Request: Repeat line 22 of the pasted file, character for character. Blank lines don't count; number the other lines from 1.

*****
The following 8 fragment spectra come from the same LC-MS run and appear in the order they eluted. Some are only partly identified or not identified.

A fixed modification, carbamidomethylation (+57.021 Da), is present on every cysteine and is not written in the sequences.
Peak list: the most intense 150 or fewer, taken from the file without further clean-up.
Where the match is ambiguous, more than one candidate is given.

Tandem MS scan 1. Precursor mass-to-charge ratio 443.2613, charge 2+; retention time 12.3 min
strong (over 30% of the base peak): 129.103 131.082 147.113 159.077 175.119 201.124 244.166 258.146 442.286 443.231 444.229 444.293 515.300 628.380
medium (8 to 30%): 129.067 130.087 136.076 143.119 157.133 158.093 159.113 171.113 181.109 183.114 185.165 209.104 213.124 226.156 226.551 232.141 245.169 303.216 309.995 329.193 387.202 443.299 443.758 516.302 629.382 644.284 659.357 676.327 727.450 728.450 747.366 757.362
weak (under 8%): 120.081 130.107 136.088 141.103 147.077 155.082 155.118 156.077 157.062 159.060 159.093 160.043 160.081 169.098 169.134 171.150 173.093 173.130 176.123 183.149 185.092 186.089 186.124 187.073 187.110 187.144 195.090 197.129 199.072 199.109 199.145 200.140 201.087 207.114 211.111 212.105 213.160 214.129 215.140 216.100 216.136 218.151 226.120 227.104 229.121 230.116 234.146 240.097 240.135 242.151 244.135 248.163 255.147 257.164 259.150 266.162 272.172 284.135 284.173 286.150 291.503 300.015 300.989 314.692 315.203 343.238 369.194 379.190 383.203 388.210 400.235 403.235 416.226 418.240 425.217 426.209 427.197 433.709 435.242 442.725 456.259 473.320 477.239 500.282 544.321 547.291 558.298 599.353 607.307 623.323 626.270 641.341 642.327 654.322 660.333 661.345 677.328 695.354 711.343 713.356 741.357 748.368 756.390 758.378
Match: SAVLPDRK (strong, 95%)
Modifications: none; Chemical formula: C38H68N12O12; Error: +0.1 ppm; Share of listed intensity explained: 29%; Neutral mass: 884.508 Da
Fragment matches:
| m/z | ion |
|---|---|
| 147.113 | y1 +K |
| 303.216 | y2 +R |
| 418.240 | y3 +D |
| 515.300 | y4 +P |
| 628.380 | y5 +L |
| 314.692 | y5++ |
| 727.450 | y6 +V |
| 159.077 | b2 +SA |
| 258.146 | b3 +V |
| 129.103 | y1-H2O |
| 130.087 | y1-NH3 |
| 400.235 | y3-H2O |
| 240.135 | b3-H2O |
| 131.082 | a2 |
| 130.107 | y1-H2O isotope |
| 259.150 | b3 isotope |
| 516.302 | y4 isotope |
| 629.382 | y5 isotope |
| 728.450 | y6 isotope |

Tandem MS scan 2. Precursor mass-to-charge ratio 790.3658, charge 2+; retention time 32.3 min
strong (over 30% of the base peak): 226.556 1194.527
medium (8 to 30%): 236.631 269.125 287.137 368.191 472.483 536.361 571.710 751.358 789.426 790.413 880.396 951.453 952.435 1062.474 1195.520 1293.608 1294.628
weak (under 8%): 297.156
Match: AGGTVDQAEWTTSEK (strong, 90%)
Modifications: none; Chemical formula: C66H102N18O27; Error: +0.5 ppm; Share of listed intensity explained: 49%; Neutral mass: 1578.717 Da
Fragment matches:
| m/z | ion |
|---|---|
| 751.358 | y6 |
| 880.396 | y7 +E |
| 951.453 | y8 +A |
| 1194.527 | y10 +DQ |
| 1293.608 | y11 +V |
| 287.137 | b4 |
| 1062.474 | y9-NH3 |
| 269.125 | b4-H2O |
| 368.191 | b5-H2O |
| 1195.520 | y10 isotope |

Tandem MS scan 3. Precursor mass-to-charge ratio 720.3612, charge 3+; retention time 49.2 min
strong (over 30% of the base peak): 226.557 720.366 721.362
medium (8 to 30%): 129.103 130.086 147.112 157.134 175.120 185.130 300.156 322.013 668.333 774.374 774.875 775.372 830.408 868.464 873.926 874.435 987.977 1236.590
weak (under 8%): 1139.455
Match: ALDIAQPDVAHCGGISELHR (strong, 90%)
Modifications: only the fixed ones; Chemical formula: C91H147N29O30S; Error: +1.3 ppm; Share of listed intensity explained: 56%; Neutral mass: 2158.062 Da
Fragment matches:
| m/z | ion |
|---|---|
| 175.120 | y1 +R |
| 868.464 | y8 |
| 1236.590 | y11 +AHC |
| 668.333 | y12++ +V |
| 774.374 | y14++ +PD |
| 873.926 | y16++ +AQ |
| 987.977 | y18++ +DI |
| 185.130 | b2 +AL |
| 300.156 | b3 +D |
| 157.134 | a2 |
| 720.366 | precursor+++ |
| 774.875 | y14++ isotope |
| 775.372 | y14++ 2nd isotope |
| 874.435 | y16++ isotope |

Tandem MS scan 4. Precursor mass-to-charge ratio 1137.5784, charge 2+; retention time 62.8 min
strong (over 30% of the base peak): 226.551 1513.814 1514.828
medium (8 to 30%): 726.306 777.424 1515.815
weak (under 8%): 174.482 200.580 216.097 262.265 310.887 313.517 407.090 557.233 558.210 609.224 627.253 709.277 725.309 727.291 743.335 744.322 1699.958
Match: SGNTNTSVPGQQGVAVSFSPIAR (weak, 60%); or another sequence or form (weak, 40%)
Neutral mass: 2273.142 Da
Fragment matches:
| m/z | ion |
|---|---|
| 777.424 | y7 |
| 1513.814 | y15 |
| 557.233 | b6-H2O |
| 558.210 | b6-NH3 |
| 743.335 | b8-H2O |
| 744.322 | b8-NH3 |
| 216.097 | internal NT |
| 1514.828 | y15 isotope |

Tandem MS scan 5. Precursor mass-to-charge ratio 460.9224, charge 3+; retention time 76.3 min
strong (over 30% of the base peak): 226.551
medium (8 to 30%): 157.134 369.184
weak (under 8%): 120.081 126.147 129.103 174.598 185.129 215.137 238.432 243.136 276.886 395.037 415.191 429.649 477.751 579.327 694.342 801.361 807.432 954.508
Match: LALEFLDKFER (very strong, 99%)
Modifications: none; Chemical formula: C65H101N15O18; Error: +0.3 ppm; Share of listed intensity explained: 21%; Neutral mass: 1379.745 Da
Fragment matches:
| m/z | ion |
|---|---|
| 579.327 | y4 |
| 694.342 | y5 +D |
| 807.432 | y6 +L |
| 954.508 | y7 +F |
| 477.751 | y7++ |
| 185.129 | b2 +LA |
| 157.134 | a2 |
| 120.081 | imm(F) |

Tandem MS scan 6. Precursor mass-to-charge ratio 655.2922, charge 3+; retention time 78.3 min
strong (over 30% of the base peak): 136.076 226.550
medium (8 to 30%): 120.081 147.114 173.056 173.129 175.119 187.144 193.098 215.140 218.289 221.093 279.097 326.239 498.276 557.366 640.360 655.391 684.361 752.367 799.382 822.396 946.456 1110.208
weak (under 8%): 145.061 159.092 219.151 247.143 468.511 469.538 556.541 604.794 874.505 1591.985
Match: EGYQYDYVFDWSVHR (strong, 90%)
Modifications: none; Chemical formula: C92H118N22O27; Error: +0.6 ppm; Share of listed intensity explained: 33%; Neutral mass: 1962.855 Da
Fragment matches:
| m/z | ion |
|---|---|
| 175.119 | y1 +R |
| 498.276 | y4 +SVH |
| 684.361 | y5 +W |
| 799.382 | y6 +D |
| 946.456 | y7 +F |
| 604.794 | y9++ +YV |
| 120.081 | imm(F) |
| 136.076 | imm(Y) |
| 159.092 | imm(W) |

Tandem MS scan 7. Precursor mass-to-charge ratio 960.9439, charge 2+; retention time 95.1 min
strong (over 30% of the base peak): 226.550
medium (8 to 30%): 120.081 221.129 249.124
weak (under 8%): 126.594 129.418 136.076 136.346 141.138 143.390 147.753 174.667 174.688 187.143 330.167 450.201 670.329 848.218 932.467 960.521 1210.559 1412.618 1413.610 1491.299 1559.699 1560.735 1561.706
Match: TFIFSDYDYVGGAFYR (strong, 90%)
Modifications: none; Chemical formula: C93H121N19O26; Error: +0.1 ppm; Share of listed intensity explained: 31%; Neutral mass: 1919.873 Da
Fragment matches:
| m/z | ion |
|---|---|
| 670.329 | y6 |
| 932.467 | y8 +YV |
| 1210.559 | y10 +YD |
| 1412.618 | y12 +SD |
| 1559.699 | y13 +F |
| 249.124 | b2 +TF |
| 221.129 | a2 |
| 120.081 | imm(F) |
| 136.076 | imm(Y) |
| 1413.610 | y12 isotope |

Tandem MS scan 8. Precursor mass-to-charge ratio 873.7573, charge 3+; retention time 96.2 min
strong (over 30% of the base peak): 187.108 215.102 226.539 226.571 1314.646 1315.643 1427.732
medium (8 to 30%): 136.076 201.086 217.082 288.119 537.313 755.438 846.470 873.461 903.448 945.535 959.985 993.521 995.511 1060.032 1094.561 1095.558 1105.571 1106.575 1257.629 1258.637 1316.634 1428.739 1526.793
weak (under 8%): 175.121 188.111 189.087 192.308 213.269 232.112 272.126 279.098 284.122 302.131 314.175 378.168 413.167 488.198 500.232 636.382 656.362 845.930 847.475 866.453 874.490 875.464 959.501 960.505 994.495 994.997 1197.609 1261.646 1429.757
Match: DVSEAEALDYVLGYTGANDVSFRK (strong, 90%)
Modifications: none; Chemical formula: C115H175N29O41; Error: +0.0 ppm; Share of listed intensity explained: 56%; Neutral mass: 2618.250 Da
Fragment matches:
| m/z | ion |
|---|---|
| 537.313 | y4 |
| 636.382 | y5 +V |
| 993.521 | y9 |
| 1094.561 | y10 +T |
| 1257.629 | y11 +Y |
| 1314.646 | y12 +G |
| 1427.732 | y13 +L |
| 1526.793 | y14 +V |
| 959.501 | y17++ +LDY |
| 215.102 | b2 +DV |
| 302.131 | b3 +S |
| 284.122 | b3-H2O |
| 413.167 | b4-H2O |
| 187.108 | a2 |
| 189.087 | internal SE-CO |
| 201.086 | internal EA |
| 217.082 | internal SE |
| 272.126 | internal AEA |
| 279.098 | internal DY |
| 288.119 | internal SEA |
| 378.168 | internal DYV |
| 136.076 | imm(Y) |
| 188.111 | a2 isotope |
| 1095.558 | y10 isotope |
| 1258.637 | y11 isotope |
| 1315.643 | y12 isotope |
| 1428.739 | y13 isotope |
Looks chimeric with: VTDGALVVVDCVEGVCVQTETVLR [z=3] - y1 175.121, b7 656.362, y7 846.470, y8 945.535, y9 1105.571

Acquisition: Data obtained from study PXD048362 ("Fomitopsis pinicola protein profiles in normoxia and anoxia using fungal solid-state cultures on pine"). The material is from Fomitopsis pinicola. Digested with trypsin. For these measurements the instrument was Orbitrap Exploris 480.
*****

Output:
| 258.146 | b3 +V |